The xx – Coexist

The xx - CoexistThe xx
[Young Turks, 2012]
Nick Torsell, September 3, 2012
Originally published by
Young Person’s Guide
Buy: Direct
Listen: “Angels”

When The xx’s debut self-titled album came out in 2009, there wasn’t much known about them past a striking album cover with a cutout white x on a stark black-ground. To see a band begin with a strong sense of who they’re going to be with both their image and sound is rare, making this bit of posturing welcome and even a little bit refreshing. On Coexist, like xx, the band is like their logo, exuding the kind of symmetric sterile-ness that highlights in bold any four-on-the-floor exertion.

The band’s best weapon has always been Jamie Smith, the producer behind the white x’s on stage. After an album remixing the late Gil-Scott Heron, releasing his own 12” Far Nearer, and producing the title track on Drake’s smash Take Care, it seems he’s cashed the checks on confidence and equipment. Armed with a brand new rig, Jamie creates space for vocalists Romy Madley Croft and Oliver Sim to breathe and coo in. The two don’t spare words, their lyrics look like exercises in white space on paper. Part of their appeal has always been that sparseness, the fill in the blank attitude that lends itself well to their mostly young audience, the ability to plug in your own meaning with the romantic failings of the late night and early morning.

Coexist begins with “Angels,” a showcase for Croft. The xx’s label, Young Turks, released a video of the band performing the song in Tokyo. It’s mainly a bit of aspirational promotion, a young band performing in a “Lost In Translation”-y hotel looking on at the light-soaked city through the windows. The only person doing anything in the video is Croft, Smith and Sim look on from the floor and bed. While Croft sings the barely-there tune, the camera focuses on her fingers, sliding up and down the fret-board gently. It’s an outlier, the song that shirks Smith’s production and leaves the track bare. It’s an interesting move for a band whose success is so wrapped up in their rhythm section, but the time spent missing drums only makes their appearance in the next track a welcome respite.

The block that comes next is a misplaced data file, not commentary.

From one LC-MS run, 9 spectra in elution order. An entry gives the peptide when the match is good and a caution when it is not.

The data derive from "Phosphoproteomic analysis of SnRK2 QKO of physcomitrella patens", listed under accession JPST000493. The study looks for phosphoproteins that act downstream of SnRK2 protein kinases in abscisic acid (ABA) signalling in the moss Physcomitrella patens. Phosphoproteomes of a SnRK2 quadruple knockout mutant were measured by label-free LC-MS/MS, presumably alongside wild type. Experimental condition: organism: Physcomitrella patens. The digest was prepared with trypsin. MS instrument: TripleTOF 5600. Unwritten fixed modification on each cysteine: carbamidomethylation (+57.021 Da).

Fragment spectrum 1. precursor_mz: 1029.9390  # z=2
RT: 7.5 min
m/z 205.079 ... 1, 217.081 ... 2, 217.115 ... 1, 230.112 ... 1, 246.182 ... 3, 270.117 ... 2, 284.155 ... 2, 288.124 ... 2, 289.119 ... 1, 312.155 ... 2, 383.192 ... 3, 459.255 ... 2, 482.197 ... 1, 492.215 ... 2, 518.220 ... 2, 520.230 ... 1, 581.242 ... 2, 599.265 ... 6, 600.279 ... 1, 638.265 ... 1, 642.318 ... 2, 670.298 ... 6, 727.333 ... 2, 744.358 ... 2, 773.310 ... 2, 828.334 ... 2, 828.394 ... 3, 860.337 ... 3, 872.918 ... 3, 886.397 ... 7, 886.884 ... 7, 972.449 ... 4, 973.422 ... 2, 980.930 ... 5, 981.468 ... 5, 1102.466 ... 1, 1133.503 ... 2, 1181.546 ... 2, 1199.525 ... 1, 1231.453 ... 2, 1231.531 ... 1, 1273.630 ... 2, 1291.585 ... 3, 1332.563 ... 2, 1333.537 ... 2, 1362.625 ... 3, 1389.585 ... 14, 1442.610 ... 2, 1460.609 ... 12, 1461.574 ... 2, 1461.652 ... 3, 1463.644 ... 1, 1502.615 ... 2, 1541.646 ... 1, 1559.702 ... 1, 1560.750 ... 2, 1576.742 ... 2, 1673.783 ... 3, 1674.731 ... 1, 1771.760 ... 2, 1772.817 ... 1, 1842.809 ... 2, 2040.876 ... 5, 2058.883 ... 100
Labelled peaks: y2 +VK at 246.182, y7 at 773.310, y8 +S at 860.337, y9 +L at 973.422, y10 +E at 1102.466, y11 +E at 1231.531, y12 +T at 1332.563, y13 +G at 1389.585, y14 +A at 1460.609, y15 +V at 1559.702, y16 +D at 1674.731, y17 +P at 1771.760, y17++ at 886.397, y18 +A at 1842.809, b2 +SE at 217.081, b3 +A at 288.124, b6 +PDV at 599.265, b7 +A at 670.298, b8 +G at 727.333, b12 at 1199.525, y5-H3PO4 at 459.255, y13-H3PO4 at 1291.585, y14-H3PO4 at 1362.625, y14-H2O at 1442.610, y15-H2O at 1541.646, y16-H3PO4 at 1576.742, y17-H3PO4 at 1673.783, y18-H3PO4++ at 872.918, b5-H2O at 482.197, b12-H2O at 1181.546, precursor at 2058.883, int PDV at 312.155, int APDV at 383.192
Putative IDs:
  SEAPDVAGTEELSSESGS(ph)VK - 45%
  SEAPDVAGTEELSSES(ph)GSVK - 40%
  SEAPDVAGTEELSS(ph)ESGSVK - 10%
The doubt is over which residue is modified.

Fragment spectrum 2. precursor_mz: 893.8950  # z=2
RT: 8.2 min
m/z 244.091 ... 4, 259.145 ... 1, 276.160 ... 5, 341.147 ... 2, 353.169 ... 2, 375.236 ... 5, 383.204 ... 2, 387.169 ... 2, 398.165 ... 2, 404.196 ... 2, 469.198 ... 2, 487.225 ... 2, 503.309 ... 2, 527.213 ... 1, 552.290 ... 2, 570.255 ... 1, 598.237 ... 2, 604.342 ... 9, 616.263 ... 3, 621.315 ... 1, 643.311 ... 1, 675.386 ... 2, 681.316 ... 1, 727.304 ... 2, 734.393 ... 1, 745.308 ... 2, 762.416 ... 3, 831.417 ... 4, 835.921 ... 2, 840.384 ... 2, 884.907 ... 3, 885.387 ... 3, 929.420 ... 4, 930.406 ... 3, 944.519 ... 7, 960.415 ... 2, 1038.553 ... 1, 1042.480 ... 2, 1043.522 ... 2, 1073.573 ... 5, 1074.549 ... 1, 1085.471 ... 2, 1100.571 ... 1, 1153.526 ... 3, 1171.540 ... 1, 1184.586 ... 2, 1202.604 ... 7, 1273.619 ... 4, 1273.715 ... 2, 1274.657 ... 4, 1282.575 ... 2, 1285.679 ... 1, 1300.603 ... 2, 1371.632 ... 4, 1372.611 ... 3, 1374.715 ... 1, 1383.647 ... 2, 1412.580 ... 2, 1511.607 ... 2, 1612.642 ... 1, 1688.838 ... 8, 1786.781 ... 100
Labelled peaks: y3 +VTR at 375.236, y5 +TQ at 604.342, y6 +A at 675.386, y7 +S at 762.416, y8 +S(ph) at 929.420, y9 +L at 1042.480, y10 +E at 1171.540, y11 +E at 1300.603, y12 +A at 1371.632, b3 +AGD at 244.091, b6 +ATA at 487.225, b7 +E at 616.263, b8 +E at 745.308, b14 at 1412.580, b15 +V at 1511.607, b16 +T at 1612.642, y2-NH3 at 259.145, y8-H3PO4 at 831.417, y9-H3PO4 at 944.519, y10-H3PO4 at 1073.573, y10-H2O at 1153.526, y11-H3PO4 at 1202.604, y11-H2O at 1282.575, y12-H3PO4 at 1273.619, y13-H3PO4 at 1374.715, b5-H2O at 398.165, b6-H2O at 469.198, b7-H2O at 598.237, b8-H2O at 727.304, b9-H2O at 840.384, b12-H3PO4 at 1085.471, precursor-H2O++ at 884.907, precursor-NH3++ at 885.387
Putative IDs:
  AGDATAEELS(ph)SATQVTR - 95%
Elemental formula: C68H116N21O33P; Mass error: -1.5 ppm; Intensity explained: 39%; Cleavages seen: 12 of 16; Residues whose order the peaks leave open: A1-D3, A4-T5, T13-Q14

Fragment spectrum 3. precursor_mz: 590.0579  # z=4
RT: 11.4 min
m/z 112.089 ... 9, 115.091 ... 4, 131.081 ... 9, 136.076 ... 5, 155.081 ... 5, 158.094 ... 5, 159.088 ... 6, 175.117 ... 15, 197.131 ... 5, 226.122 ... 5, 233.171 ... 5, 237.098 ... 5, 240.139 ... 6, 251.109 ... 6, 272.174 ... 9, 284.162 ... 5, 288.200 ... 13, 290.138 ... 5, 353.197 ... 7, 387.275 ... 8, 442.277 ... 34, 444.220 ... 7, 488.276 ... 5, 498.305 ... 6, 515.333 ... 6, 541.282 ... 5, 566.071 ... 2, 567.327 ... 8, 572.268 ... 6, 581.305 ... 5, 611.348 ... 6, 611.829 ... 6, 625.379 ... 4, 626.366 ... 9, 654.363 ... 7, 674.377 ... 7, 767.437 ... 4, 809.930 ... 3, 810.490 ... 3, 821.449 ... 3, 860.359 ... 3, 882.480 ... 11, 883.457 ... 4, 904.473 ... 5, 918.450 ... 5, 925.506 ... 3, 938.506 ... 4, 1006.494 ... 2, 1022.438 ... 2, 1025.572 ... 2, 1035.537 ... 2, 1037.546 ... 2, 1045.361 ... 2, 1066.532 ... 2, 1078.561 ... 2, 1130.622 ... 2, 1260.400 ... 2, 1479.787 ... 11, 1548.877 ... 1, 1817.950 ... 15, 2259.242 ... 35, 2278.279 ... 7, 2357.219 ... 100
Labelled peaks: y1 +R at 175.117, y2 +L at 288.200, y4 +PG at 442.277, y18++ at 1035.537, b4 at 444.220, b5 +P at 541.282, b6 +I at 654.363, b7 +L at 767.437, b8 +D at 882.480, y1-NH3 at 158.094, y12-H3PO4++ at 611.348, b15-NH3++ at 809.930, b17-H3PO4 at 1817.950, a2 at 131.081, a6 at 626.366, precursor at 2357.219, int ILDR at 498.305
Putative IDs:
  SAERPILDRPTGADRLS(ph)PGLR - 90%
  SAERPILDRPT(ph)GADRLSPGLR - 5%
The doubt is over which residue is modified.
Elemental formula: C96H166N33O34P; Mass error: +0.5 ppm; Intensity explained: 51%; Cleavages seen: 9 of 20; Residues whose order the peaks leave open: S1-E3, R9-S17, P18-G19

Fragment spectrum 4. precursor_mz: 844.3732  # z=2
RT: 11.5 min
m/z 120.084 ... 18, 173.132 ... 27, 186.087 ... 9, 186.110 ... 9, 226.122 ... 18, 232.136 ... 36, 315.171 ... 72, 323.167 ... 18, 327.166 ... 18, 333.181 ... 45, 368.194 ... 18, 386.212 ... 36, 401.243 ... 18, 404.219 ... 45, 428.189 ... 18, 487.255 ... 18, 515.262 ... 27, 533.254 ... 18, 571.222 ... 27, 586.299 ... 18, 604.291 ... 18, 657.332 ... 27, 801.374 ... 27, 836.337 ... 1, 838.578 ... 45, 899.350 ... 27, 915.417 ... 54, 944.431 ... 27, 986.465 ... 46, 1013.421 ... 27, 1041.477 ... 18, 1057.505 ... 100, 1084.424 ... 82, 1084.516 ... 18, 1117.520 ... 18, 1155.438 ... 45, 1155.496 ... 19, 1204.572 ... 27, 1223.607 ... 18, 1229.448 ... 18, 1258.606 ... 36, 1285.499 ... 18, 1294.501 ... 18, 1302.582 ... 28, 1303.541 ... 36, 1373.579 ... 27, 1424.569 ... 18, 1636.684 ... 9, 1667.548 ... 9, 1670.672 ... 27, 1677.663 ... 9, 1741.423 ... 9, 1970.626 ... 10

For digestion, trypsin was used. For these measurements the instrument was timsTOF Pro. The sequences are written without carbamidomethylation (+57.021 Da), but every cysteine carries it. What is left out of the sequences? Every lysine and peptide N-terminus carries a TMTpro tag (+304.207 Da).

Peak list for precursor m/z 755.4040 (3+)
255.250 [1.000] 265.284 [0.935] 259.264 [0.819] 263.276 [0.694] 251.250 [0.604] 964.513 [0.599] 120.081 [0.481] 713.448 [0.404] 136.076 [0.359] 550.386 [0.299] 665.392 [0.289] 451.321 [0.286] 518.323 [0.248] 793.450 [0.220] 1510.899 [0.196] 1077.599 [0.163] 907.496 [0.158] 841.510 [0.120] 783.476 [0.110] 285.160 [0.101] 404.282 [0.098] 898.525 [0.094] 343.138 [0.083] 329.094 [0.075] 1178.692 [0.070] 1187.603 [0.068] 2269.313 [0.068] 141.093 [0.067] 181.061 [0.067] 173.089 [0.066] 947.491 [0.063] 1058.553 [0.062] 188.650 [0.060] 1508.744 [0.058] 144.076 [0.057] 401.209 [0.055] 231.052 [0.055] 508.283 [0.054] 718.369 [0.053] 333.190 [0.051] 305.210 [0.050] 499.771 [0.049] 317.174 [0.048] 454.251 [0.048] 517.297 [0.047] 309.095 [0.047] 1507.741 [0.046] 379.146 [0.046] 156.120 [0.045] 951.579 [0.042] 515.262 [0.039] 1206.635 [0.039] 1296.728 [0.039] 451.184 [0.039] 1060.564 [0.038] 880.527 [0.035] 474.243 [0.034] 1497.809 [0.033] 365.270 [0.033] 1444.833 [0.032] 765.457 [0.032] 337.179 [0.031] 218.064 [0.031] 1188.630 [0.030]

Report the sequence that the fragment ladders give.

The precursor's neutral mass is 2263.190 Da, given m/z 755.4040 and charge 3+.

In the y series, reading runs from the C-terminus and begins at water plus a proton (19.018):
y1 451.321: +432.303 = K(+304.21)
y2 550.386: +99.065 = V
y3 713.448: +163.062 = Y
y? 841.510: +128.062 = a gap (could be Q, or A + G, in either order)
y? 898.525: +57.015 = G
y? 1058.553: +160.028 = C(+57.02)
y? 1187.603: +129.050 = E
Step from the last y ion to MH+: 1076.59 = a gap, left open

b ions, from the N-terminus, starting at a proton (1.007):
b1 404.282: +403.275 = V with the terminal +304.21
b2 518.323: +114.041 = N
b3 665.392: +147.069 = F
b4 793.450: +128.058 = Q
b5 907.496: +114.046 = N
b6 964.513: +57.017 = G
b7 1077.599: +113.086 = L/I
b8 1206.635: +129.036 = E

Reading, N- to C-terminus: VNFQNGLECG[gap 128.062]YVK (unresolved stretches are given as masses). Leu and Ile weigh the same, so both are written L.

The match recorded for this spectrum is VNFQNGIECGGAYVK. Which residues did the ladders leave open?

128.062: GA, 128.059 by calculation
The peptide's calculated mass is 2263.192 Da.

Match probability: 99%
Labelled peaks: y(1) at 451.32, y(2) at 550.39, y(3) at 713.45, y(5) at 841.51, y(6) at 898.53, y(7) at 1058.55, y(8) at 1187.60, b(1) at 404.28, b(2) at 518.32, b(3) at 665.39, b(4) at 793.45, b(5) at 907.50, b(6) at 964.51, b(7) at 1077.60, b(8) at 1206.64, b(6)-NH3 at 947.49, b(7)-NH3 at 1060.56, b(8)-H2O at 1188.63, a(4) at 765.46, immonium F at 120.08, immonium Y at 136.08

Where xx depends upon long builds, Coexist is more tactful, coming upon revelations suddenly. In an interview with The Creator’s Project, Smith mentions the time spent clubbing between the two records and the effect on the recording of Coexist. You can tell in the breakdown on “Fiction, “ when the air-horn shouts, as if to announce to the crowd something big and large and hopeful is coming. “And if I just might/wake up alone” turns into a painful joy, a celebration of disheveled mornings. It’s the difference between being surrounded by people, and being surrounded by your bedroom.

 There’s plenty more highlights, enough so that around halfway through Coexist, during “Reunion,” you know they’ve avoided a come down from their Mercury Prize winning debut. While they’ll never surprise us like they did with xx, appearing as a symbol more than a band who just happened to have great songs, Coexist is in many ways a more accomplished album. While the xx had an amateurish charm to it, Coexist is painstakingly put together. In a piece on Grantland, Amos Barshad highlights the self-aware aloofness in the two vocalists, but a structured seriousness in Jamie. “He left doors open during sessions, letting street sound bleed into the mix. But he’d also spend endless hours perfecting the sound of every instrument during recording, rather than going back to fix anything with studio wizardry. He wanted it to sound homemade and immaculate.” Usually this leads to the overblown and monstrous, but instead of adding more, more drums, more vocals, a string section, this perfectionism has led to less. Coexist is whittled away until it’s at its most direct and affecting. Choruses on tracks like “Sunset,” with Croft singing “I always thought it was sad/ how we act like strangers” over a fat mechanic drum sound, could easily drift into something fit for stadiums, instead the trio hold back, soon smothering the poppy drums with layers of distortion.

For a guy frequently described as soft-spoken and reserved in interviews, Jamie Smith did manage to eek out a boast in the Grantland piece. “”If the record is successful, people aren’t going to think about when it was released. They’re just going to think of it as a classic.” The drum sounds Smith meticulously crafted over and over in his bedroom years ago, along with his childhood friends Croft and Sim’s nightbus confessions, have become entirely trademark for the band, yet they keep finding new ways to tell the same story. Coexist is a continuation, but in an exciting way; they’re building their canon piece by piece.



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